Flag of Kazakhstan
The current flag of Kazakhstan was designed when the nation's communist government left power near the end of the 20th century. The modern design draws on an ancient tradition of Kazakhstan flags and tribal emblems to create a flag that captures the spirit of the nation and embodies the history of its people.
- Capital of Kazakstan: Astana
- Area of Kazakstan: 2,669,800 sq. km
- Languages used in Kazakstan: Kazakh, Russian (official)
- Religions in Kazakstan: Muslim, Russian Orthodox, Protestant
Colors and Symbolism of Kazakhstan Flags
Modern Kazakhstan flags have a sky blue field that is decorated with an ornamental design in gold along the hoist and emblazoned with a golden sun and eagle in the center. The sun is a symbol of wealth, prosperity, and the power of life. The blue field represents peace, freedom, and the people of Kazakhstan. The color also has religious significance in traditional Kazakh culture. The eagle is also a symbol of the Kazakh people that has had a place on tribal banners for centuries. It also represents the power of the nation and the freedom of the people who live within its borders.
History of Kazakhstan Flags
The earliest flag of the Kazakh people dates back to the Kazakh Khanate, which ruled the region from 1456 to 1847. It had a sky blue field like the modern flag, but it was decorated with three white stars along the hoist and a complex knotted pattern in the center of the field. The flag fell out of use after the Khanate lost power, and no flag represented the Kazakh people until the rise of the Alash Autonomy, which had a flag of its own. The flag came into use in 1917. It had a solid red field emblazoned with a golden star and crescent that represented the Islamic faith which had become common in the area.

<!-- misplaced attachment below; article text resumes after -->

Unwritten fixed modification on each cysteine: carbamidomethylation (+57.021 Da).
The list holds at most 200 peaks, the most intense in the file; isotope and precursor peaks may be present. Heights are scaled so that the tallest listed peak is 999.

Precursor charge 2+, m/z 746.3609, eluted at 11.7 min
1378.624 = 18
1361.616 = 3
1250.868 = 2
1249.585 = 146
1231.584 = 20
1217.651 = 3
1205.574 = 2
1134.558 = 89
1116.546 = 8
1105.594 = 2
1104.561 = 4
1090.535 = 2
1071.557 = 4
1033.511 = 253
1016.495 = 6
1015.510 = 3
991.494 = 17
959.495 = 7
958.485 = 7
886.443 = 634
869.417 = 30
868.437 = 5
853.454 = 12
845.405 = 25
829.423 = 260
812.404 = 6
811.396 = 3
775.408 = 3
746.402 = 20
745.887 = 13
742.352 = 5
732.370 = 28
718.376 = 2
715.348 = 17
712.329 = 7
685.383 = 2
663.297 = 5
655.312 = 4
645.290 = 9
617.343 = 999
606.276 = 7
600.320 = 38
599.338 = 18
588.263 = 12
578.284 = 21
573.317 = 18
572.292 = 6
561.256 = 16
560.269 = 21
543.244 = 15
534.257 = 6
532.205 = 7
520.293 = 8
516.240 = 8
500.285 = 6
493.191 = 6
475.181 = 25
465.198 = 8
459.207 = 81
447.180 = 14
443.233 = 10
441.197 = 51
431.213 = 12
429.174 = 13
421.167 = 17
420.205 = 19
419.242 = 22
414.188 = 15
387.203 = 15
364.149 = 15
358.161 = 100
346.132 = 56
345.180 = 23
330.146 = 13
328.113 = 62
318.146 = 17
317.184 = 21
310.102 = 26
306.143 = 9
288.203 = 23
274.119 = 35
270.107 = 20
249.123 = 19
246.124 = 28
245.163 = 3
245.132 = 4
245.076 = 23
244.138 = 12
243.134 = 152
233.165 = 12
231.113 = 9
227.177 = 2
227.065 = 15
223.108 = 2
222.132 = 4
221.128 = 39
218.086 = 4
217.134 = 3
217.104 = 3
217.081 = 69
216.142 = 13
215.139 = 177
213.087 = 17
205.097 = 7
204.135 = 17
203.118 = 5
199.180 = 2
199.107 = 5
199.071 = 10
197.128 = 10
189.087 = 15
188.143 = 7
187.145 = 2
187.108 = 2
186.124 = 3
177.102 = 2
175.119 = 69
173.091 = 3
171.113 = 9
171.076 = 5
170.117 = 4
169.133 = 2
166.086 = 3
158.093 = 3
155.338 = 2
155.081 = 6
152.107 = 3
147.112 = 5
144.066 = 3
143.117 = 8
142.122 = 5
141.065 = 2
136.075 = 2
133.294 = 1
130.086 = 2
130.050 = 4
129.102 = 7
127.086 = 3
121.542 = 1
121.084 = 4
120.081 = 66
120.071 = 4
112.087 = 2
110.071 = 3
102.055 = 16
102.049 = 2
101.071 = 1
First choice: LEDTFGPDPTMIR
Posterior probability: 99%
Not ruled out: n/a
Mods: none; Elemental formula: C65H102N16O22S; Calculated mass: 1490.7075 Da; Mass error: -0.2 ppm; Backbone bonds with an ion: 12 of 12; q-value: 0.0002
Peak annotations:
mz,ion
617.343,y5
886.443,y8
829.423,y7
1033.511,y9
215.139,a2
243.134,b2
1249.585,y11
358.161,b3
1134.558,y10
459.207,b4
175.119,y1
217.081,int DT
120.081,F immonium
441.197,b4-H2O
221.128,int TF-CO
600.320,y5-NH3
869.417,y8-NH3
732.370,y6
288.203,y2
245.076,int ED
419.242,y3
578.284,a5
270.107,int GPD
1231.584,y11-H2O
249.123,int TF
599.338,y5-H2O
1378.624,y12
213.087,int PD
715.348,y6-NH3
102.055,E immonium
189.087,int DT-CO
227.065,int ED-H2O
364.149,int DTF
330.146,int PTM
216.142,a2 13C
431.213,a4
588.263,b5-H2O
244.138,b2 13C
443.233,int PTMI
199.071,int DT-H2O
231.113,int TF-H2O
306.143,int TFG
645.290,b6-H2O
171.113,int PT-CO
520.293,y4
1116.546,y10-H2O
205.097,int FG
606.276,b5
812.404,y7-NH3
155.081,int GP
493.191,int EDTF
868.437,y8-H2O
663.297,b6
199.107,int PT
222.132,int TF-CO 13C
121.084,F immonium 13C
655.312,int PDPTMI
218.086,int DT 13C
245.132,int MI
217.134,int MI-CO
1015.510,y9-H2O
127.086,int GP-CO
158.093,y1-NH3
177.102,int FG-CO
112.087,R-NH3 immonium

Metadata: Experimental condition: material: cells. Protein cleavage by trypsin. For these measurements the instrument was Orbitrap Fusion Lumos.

Kazakhstan and its people gained a new flag when a communist government rose to power in 1937. The flag resembled that of most other communist governments with a red field and a golden depiction of a crossed hammer and sickle in the canton. The flag was redesigned in 1940, but the fundamental design principles remained the same. The field was changed to a darker shade of red and gained a blue stripe in 1953, and that design remained in use until shortly after the fall of the communist government. The government left power in 1991, and the modern flag came into use in 1992.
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